Today, we are pleased to welcome back guest author Eric Sterner
Be Free or Die: The Amazing Story of Robert Smalls, Escaped Slave Turned Union Hero. New York: St. Martin’s Press, 2017
Lately, public discussions of Civil War memorials have focused on Confederate statues and whether they should be left in place, moved, or taken away entirely. The controversies would seem to make it an ill opportune time to propose raising another Civil War statue, which would likely get sucked into contemporary debates about how we remember people a century and a half ago.
But, in 21st Century South Carolina, two state senators, one Republican and one Democrat, have introduced a bill to set aside land on the statehouse grounds for a statute of Robert Smalls, whose heroism ought to make all Americans proud. In the early hours of May 13, 1862, Smalls, a South Carolinian slave used as a pilot aboard a coastal steamer, Planter, led a small group of fellow slaves who stole the Planter out from under the Charleston garrison commander’s nose, steamed across Charleston’s fort-ringed harbor, and delivered the ship into the arms of the United States Navy. His remarkable feat made Smalls a household name across the country, north and south, giving the illiterate former slave an unheard-of degree of celebrity. Subsequent speaking tours fundraising for the Port Royal Experiment, advocacy for arming African Americans, continued service for the U.S. Navy and Army as a civilian ship pilot and captain of the Planter, and a post-war political career only burnished his reputation during the 19th century. Unfortunately, like many African Americans during the Civil War, his dedication to his country and service under its flag were eventually lost to the popular imagination.
Cate Lineberry’s book, “Be Free or Die” tells the tale and introduces Smalls to a 21st century audience. Lineberry writes with the flair of a novelist, alternating between telling Smalls’ personal journey and providing necessary context. Thus, she explains the roles the abolitionist movement, slaveholders, the Union Army, Federal Navy, and Lincoln Administration played in Smalls’ Civil War experience. The Port Royal experiment figured prominently in the story. After the Navy seized Port Royal sound in 1861, white plantation owners fled the surrounding sea islands in advance of the occupying Union army, leaving thousands of slaves to fend for themselves. Abolitionists and charity groups descended on the region and established an “experiment” in self-government by the newly un-enslaved. Under the protection of the Union Army, businesses, schools, and even plantations run by their former slaves thrived, enabling many, including Robert Smalls, to succeed on their own terms. Smalls even bought the manor house in Beaufort, SC where he and his mother had both worked as house servants. As a narrative, “Be Free or Die” holds together very well, although Lineberry attributes thoughts and feelings to Smalls which she can only infer.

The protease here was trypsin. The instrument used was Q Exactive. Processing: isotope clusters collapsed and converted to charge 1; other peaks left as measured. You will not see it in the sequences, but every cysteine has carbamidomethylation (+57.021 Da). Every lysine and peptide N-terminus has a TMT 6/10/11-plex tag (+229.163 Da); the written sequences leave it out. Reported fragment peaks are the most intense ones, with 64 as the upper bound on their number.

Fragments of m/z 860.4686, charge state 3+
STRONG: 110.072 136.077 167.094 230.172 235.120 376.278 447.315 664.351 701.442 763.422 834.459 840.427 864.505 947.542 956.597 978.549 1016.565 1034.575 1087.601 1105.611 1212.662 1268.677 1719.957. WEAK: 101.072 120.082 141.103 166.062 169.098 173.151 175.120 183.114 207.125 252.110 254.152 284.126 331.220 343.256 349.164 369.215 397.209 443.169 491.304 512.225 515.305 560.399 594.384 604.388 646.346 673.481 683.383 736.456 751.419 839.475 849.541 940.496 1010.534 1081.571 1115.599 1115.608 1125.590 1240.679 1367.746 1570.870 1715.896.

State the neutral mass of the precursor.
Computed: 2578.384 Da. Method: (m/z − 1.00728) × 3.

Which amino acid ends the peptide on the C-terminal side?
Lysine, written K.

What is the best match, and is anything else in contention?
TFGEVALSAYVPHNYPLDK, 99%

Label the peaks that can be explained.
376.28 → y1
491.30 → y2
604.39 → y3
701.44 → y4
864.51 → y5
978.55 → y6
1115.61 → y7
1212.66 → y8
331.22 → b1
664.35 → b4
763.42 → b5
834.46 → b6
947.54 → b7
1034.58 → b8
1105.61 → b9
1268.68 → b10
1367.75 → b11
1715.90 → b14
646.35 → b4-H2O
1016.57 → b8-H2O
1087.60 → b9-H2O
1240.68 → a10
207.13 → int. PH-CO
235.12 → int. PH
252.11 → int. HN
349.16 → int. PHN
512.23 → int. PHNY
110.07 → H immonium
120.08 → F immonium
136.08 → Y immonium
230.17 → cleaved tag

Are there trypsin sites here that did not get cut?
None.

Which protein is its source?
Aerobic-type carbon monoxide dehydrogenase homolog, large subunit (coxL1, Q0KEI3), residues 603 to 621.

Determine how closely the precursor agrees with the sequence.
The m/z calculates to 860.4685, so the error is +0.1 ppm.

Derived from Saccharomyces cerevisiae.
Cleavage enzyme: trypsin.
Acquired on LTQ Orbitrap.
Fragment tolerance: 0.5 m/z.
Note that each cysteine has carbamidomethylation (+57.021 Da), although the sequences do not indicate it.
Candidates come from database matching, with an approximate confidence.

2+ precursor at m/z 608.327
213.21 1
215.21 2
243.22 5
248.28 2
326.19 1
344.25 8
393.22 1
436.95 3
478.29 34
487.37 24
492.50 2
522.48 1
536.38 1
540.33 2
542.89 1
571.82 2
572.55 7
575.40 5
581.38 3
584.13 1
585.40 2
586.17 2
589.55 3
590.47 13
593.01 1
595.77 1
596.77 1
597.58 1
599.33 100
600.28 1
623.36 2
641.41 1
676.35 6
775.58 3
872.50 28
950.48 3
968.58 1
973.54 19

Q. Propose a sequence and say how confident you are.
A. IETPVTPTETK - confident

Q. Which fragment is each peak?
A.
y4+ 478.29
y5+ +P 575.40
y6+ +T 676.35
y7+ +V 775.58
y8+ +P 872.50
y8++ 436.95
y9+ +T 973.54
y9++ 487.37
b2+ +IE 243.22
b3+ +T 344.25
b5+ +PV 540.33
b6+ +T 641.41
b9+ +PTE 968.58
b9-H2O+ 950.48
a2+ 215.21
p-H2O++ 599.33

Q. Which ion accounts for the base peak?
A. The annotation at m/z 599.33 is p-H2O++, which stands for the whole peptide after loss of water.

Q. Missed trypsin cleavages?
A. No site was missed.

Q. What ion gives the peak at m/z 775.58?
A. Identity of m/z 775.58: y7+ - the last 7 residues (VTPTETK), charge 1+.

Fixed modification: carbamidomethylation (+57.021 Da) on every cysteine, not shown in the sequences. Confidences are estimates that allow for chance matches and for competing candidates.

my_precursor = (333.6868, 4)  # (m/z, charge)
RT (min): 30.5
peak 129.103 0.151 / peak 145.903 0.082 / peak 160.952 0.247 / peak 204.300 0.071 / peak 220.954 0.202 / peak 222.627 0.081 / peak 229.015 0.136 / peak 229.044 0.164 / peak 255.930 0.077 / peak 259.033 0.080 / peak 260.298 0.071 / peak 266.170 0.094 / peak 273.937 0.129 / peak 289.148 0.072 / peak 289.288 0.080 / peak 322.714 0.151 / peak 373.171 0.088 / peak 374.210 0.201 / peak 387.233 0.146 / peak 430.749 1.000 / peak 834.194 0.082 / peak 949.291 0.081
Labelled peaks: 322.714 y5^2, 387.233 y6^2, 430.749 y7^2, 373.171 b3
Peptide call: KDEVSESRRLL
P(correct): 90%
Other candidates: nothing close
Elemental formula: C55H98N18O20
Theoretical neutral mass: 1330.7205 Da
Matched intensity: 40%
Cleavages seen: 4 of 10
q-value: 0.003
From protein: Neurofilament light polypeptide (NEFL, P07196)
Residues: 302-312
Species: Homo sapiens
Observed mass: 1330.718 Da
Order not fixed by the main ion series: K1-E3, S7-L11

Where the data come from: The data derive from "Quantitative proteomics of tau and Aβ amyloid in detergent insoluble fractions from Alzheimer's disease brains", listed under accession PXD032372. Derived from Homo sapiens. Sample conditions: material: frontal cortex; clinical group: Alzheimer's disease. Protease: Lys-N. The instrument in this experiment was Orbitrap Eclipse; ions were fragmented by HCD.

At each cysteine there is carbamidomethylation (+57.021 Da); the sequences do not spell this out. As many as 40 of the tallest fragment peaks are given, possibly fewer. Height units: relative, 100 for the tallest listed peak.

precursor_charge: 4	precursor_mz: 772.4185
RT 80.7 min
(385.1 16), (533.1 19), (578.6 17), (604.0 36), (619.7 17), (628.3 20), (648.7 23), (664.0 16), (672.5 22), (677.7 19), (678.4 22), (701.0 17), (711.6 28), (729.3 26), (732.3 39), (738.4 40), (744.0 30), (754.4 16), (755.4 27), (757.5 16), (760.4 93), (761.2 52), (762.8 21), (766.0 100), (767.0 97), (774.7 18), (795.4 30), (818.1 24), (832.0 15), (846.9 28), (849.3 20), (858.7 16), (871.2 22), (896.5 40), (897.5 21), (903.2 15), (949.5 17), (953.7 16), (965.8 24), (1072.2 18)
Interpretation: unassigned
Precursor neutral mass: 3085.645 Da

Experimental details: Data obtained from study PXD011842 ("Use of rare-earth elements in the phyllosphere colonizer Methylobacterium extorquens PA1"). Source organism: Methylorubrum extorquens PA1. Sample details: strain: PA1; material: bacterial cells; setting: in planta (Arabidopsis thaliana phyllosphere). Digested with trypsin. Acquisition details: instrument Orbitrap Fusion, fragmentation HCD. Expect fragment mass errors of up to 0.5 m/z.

Lineberry uses official records, archives, correspondence, newspaper reports, websites, and an occasional book for her source material. The lack of a bibliography makes it challenging to assess the overall strength of her research, but it may be the book’s Achilles Heel. She tends to take news reports at face value, ignoring or glossing over their political and ideological agendas. She also short shrifts some primary sources and skips many secondary works that might have benefitted her biography. Philip Dray, for example, profiled Smalls in “Capitol Men,” his 2008 book about the first black Congressmen during Reconstruction. Naturally, the Civil War figures prominently and Dray covers many of the same issues and experiences that Lineberry examines.
For naval and military operations Lineberry relies on websites crafted more as introductions for the general public and an occasional book or interview. While valuable, they are hardly comprehensive and she misses some of the latest scholarship, even on events in which Smalls played a direct role. For example, he piloted the monitor Keokuk during the United States Navy’s April 1863 attack on Charleston. Her retelling of the battle makes mistakes easily avoided by simply considering Robert Browning, Jr.’s definitive 2002 work on the South Atlantic Blockading Squadron: “Success is All That Was Expected.” Lineberry’s occasional lapse in citations and apparent unfamiliarity with naval and military operations—particularly one in which Smalls was a participant—have to raise an eyebrow.
Its weaknesses notwithstanding, “Be Free or Die” is a quick, pleasant read. It reintroduces a national hero to a popular audience and highlights the interplay among abolitionists in the north, newly liberated slaves in South Carolina, relief agencies on the ground, politicians, the Army, and the Navy in telling Smalls’ Civil War story. It should be welcome in any Civil War library.